Being Different Or Making A Difference; There Is A Difference
04.08.13 | Posted in Guest Blog
Guest blogger – John S. Arnold
Today’s guest blogger is a very close friend of mine. John gets to take a lot of credit for guiding me into the executive coaching ranks after my retirement from TALX Corporation in 2008. He has been a top, international executive coach for over 15 years and besides his personal clients, he does coaching and consulting work with the Ken Blanchard organization. Take it away John!
Have you ever had someone tell you they are simply different and expect you to “get it”? They cannot understand why you do not “get them” at all. Whether it is a friend, co-worker or partner you are expected to simply accept their quirks. While many of us certainly understand this personality trait, there is a big difference between being different and making a difference. When you think about those people who have made a difference in your life, their impact is, more often than not, life changing. Compare that to people who have focused on being different because it suits their own agenda. They put way too much energy into being different, standing out to just stand out, possibly because they need the attention. How did that experience feel for you?
The wonderful people in your company who, instead, make a difference are a positive influence on their coworkers and your customers. They leave a lasting, upbeat impression that will almost always lead to repeat business or sales as well as having a positive impact on morale and the bottom line.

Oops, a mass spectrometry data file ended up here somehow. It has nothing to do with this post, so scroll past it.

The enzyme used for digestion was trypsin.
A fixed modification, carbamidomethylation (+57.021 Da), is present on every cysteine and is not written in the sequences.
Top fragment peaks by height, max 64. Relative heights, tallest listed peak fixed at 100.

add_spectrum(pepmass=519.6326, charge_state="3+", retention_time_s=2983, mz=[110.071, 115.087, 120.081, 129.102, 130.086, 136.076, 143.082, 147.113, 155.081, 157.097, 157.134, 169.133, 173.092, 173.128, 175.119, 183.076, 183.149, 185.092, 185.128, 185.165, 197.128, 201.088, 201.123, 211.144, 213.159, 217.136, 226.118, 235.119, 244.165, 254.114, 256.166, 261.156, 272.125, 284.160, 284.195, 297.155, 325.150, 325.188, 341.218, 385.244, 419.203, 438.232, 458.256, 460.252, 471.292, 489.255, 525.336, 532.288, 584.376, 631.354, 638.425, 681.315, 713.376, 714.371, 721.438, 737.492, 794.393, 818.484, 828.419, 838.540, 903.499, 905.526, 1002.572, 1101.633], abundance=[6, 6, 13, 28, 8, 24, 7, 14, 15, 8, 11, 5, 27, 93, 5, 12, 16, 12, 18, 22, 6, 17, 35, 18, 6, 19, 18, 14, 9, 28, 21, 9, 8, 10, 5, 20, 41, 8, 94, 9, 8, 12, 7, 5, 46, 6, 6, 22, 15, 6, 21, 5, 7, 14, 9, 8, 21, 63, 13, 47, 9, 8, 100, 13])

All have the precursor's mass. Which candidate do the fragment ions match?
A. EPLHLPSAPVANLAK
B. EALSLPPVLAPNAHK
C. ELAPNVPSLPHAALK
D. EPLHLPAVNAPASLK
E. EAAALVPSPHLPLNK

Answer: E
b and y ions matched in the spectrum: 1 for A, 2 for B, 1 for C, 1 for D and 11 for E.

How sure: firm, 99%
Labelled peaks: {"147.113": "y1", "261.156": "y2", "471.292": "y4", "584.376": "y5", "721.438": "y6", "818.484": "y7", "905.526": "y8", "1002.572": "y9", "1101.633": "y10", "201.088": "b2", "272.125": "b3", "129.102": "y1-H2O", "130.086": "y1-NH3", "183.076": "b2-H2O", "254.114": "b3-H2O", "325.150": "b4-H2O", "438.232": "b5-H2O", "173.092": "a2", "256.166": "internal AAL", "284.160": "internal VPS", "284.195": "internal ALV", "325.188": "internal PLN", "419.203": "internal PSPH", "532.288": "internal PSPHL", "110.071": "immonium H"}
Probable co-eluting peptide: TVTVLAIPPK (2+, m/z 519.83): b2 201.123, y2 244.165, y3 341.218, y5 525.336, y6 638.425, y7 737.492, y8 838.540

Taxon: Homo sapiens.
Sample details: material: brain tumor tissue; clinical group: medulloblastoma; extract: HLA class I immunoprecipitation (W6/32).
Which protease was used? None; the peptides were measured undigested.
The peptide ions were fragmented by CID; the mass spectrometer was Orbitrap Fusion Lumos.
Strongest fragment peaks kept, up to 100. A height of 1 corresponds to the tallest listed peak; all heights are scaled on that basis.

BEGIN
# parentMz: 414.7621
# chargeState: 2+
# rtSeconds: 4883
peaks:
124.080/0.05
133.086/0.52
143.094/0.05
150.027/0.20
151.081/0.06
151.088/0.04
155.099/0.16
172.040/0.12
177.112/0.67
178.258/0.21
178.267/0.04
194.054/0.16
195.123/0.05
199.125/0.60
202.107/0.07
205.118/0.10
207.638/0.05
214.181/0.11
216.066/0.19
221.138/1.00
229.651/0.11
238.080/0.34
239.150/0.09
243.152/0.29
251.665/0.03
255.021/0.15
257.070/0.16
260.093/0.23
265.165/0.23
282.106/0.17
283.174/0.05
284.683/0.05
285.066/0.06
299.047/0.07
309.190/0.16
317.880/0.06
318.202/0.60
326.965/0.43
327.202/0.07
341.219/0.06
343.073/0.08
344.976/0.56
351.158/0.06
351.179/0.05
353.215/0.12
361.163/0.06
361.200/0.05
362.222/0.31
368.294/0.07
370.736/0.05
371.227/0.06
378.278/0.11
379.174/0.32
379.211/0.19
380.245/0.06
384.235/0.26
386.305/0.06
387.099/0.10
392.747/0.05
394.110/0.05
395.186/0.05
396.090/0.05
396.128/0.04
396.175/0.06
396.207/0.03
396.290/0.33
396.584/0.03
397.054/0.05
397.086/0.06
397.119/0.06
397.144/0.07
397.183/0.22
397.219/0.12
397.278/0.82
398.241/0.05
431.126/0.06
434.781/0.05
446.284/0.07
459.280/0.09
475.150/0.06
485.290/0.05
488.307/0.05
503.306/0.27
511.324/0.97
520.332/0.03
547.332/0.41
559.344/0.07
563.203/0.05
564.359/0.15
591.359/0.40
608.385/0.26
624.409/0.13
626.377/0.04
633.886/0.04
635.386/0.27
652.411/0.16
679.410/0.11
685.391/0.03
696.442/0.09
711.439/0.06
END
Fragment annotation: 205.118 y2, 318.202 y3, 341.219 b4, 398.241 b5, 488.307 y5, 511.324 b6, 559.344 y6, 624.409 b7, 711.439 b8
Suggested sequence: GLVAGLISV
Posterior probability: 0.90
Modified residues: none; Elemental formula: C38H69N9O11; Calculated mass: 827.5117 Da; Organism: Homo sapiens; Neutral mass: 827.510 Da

On a recent flight out of a local airport, two passengers became ill and had to leave the plane. The first thing several of us thought was “are we going to be quarantined?” I guess we could have thought “I really hope those folks are ok,” but that’s another discussion. Because we sat at the gate for a while, we needed more fuel, and the weather in Jacksonville had turned a bit ugly. In the end, we were delayed by almost two hours.
As I spoke with the flight attendant about our morning, she was extremely pleasant in light of what had transpired. I asked her if I could send an email or note complimenting her on the way she handled everything and simply thank her for making a difference for me that morning. She smiled, handed me a piece of paper with the information I needed and we were off. Only two hours late for the first meeting with a prospect, and — thanks in part to her positive attitude — I simply knew everything would be ok. When is the last time you told someone she did a great job for you or that you really appreciated the service you received? It doesn’t take more than a few minutes to let someone know they made a difference in the experience you just had. Quite possibly, the service or experience will be even better for the people who will deal with that person after your compliments.
The bottom line for me that day was I had a great morning and a great client meeting. In the face of what could have been a negative distraction, one person, very early in the morning, decided to make a difference, to be pleasant, helpful and positive.
It made all the difference for me.
John S. Arnold
Partner – The Human Capital Group